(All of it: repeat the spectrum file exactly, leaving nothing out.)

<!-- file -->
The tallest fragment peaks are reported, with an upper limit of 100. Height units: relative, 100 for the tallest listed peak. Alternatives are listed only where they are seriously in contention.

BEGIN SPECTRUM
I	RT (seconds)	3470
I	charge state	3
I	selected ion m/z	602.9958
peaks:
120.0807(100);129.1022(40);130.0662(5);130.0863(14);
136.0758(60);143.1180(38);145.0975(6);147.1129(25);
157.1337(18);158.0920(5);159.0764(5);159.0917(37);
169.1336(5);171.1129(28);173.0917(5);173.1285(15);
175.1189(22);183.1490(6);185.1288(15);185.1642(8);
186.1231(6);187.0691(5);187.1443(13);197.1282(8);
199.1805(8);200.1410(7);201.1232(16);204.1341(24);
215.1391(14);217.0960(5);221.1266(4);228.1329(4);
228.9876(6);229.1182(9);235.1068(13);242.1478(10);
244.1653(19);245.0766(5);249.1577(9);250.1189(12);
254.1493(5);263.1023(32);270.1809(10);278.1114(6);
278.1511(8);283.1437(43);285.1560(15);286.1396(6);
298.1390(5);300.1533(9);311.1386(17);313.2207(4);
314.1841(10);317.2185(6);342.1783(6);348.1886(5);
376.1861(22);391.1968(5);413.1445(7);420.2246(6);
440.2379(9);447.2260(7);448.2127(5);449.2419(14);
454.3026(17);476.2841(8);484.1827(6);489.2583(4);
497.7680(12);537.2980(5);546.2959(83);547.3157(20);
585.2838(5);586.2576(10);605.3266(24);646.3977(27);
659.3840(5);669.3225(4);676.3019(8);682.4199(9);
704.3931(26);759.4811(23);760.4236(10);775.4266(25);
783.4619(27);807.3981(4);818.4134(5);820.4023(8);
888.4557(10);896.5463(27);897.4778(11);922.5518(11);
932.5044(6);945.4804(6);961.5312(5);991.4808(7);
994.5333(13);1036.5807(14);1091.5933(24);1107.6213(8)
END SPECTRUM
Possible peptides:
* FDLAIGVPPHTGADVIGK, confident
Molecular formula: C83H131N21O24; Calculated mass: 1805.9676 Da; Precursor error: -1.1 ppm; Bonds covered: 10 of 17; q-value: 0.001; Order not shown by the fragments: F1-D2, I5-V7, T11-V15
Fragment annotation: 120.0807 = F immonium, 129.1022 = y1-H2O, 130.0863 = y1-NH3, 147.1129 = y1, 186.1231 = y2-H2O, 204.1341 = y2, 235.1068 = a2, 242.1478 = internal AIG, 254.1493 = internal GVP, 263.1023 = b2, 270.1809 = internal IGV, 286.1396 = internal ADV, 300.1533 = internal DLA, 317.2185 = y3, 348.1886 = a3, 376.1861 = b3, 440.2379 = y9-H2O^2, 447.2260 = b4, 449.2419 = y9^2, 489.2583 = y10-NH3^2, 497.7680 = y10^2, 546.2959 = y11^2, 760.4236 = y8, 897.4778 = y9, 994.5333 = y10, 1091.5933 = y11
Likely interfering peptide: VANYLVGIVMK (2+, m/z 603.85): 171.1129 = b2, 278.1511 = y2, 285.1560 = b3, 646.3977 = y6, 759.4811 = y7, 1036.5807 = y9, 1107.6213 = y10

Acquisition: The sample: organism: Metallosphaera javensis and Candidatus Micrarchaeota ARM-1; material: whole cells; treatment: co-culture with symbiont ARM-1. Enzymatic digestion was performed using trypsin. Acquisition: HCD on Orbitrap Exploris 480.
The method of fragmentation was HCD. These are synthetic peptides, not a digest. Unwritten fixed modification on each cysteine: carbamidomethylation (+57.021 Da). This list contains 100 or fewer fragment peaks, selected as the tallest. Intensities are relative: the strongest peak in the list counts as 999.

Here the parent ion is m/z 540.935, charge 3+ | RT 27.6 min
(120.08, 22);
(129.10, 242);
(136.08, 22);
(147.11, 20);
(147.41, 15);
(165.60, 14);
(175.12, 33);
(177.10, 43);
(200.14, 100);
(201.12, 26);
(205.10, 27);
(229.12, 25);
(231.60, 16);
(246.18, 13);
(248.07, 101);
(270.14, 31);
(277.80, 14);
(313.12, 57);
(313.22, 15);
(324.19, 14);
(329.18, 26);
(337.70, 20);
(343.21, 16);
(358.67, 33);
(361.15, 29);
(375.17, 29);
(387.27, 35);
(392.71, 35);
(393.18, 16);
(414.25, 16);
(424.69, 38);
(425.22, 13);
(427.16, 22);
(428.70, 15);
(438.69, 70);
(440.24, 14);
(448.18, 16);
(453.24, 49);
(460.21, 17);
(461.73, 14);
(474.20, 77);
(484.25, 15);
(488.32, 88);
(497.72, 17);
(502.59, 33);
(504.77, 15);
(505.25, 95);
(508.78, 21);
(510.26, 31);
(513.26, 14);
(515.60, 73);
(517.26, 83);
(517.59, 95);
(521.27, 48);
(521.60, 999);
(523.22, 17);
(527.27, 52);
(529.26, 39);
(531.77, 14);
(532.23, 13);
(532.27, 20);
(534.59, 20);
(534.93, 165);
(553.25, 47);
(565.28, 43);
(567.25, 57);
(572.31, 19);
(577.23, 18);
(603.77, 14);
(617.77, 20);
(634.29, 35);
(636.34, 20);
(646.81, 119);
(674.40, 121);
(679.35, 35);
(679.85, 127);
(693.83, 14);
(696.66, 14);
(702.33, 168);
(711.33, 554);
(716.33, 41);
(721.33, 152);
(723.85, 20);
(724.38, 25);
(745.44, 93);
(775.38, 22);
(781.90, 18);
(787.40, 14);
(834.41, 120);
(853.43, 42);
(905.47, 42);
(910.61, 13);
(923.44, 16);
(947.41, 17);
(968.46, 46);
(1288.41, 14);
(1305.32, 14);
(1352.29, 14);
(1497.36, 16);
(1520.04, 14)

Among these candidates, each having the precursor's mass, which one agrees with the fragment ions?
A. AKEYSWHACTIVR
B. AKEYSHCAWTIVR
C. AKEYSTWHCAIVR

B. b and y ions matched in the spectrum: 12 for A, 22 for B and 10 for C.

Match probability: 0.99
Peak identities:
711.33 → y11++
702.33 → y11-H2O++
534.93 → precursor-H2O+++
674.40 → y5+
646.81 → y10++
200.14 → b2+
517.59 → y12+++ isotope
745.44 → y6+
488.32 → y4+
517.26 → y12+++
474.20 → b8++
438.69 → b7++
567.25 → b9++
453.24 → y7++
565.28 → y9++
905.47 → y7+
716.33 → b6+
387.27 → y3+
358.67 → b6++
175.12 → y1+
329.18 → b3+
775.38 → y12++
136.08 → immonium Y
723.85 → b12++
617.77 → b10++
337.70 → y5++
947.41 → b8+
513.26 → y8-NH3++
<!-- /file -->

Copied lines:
The tallest fragment peaks are reported, with an upper limit of 100. Height units: relative, 100 for the tallest listed peak. Alternatives are listed only where they are seriously in contention.

BEGIN SPECTRUM
I	RT (seconds)	3470
I	charge state	3
I	selected ion m/z	602.9958
peaks:
120.0807(100);129.1022(40);130.0662(5);130.0863(14);
136.0758(60);143.1180(38);145.0975(6);147.1129(25);
157.1337(18);158.0920(5);159.0764(5);159.0917(37);
169.1336(5);171.1129(28);173.0917(5);173.1285(15);
175.1189(22);183.1490(6);185.1288(15);185.1642(8);
186.1231(6);187.0691(5);187.1443(13);197.1282(8);
199.1805(8);200.1410(7);201.1232(16);204.1341(24);
215.1391(14);217.0960(5);221.1266(4);228.1329(4);
228.9876(6);229.1182(9);235.1068(13);242.1478(10);
244.1653(19);245.0766(5);249.1577(9);250.1189(12);
254.1493(5);263.1023(32);270.1809(10);278.1114(6);
278.1511(8);283.1437(43);285.1560(15);286.1396(6);
298.1390(5);300.1533(9);311.1386(17);313.2207(4);
314.1841(10);317.2185(6);342.1783(6);348.1886(5);
376.1861(22);391.1968(5);413.1445(7);420.2246(6);
440.2379(9);447.2260(7);448.2127(5);449.2419(14);
454.3026(17);476.2841(8);484.1827(6);489.2583(4);
497.7680(12);537.2980(5);546.2959(83);547.3157(20);
585.2838(5);586.2576(10);605.3266(24);646.3977(27);
659.3840(5);669.3225(4);676.3019(8);682.4199(9);
704.3931(26);759.4811(23);760.4236(10);775.4266(25);
783.4619(27);807.3981(4);818.4134(5);820.4023(8);
888.4557(10);896.5463(27);897.4778(11);922.5518(11);
932.5044(6);945.4804(6);961.5312(5);991.4808(7);
994.5333(13);1036.5807(14);1091.5933(24);1107.6213(8)
END SPECTRUM
Possible peptides:
* FDLAIGVPPHTGADVIGK, confident
Molecular formula: C83H131N21O24; Calculated mass: 1805.9676 Da; Precursor error: -1.1 ppm; Bonds covered: 10 of 17; q-value: 0.001; Order not shown by the fragments: F1-D2, I5-V7, T11-V15
Fragment annotation: 120.0807 = F immonium, 129.1022 = y1-H2O, 130.0863 = y1-NH3, 147.1129 = y1, 186.1231 = y2-H2O, 204.1341 = y2, 235.1068 = a2, 242.1478 = internal AIG, 254.1493 = internal GVP, 263.1023 = b2, 270.1809 = internal IGV, 286.1396 = internal ADV, 300.1533 = internal DLA, 317.2185 = y3, 348.1886 = a3, 376.1861 = b3, 440.2379 = y9-H2O^2, 447.2260 = b4, 449.2419 = y9^2, 489.2583 = y10-NH3^2, 497.7680 = y10^2, 546.2959 = y11^2, 760.4236 = y8, 897.4778 = y9, 994.5333 = y10, 1091.5933 = y11
Likely interfering peptide: VANYLVGIVMK (2+, m/z 603.85): 171.1129 = b2, 278.1511 = y2, 285.1560 = b3, 646.3977 = y6, 759.4811 = y7, 1036.5807 = y9, 1107.6213 = y10

Acquisition: The sample: organism: Metallosphaera javensis and Candidatus Micrarchaeota ARM-1; material: whole cells; treatment: co-culture with symbiont ARM-1. Enzymatic digestion was performed using trypsin. Acquisition: HCD on Orbitrap Exploris 480.
The method of fragmentation was HCD. These are synthetic peptides, not a digest. Unwritten fixed modification on each cysteine: carbamidomethylation (+57.021 Da). This list contains 100 or fewer fragment peaks, selected as the tallest. Intensities are relative: the strongest peak in the list counts as 999.

Here the parent ion is m/z 540.935, charge 3+ | RT 27.6 min
(120.08, 22);
(129.10, 242);
(136.08, 22);
(147.11, 20);
(147.41, 15);
(165.60, 14);
(175.12, 33);
(177.10, 43);
(200.14, 100);
(201.12, 26);
(205.10, 27);
(229.12, 25);
(231.60, 16);
(246.18, 13);
(248.07, 101);
(270.14, 31);
(277.80, 14);
(313.12, 57);
(313.22, 15);
(324.19, 14);
(329.18, 26);
(337.70, 20);
(343.21, 16);
(358.67, 33);
(361.15, 29);
(375.17, 29);
(387.27, 35);
(392.71, 35);
(393.18, 16);
(414.25, 16);
(424.69, 38);
(425.22, 13);
(427.16, 22);
(428.70, 15);
(438.69, 70);
(440.24, 14);
(448.18, 16);
(453.24, 49);
(460.21, 17);
(461.73, 14);
(474.20, 77);
(484.25, 15);
(488.32, 88);
(497.72, 17);
(502.59, 33);
(504.77, 15);
(505.25, 95);
(508.78, 21);
(510.26, 31);
(513.26, 14);
(515.60, 73);
(517.26, 83);
(517.59, 95);
(521.27, 48);
(521.60, 999);
(523.22, 17);
(527.27, 52);
(529.26, 39);
(531.77, 14);
(532.23, 13);
(532.27, 20);
(534.59, 20);
(534.93, 165);
(553.25, 47);
(565.28, 43);
(567.25, 57);
(572.31, 19);
(577.23, 18);
(603.77, 14);
(617.77, 20);
(634.29, 35);
(636.34, 20);
(646.81, 119);
(674.40, 121);
(679.35, 35);
(679.85, 127);
(693.83, 14);
(696.66, 14);
(702.33, 168);
(711.33, 554);
(716.33, 41);
(721.33, 152);
(723.85, 20);
(724.38, 25);
(745.44, 93);
(775.38, 22);
(781.90, 18);
(787.40, 14);
(834.41, 120);
(853.43, 42);
(905.47, 42);
(910.61, 13);
(923.44, 16);
(947.41, 17);
(968.46, 46);
(1288.41, 14);
(1305.32, 14);
(1352.29, 14);
(1497.36, 16);
(1520.04, 14)

Among these candidates, each having the precursor's mass, which one agrees with the fragment ions?
A. AKEYSWHACTIVR
B. AKEYSHCAWTIVR
C. AKEYSTWHCAIVR

B. b and y ions matched in the spectrum: 12 for A, 22 for B and 10 for C.

Match probability: 0.99
Peak identities:
711.33 → y11++
702.33 → y11-H2O++
534.93 → precursor-H2O+++
674.40 → y5+
646.81 → y10++
200.14 → b2+
517.59 → y12+++ isotope
745.44 → y6+
488.32 → y4+
517.26 → y12+++
474.20 → b8++
438.69 → b7++
567.25 → b9++
453.24 → y7++
565.28 → y9++
905.47 → y7+
716.33 → b6+
387.27 → y3+
358.67 → b6++
175.12 → y1+
329.18 → b3+
775.38 → y12++
136.08 → immonium Y
723.85 → b12++
617.77 → b10++
337.70 → y5++
947.41 → b8+
513.26 → y8-NH3++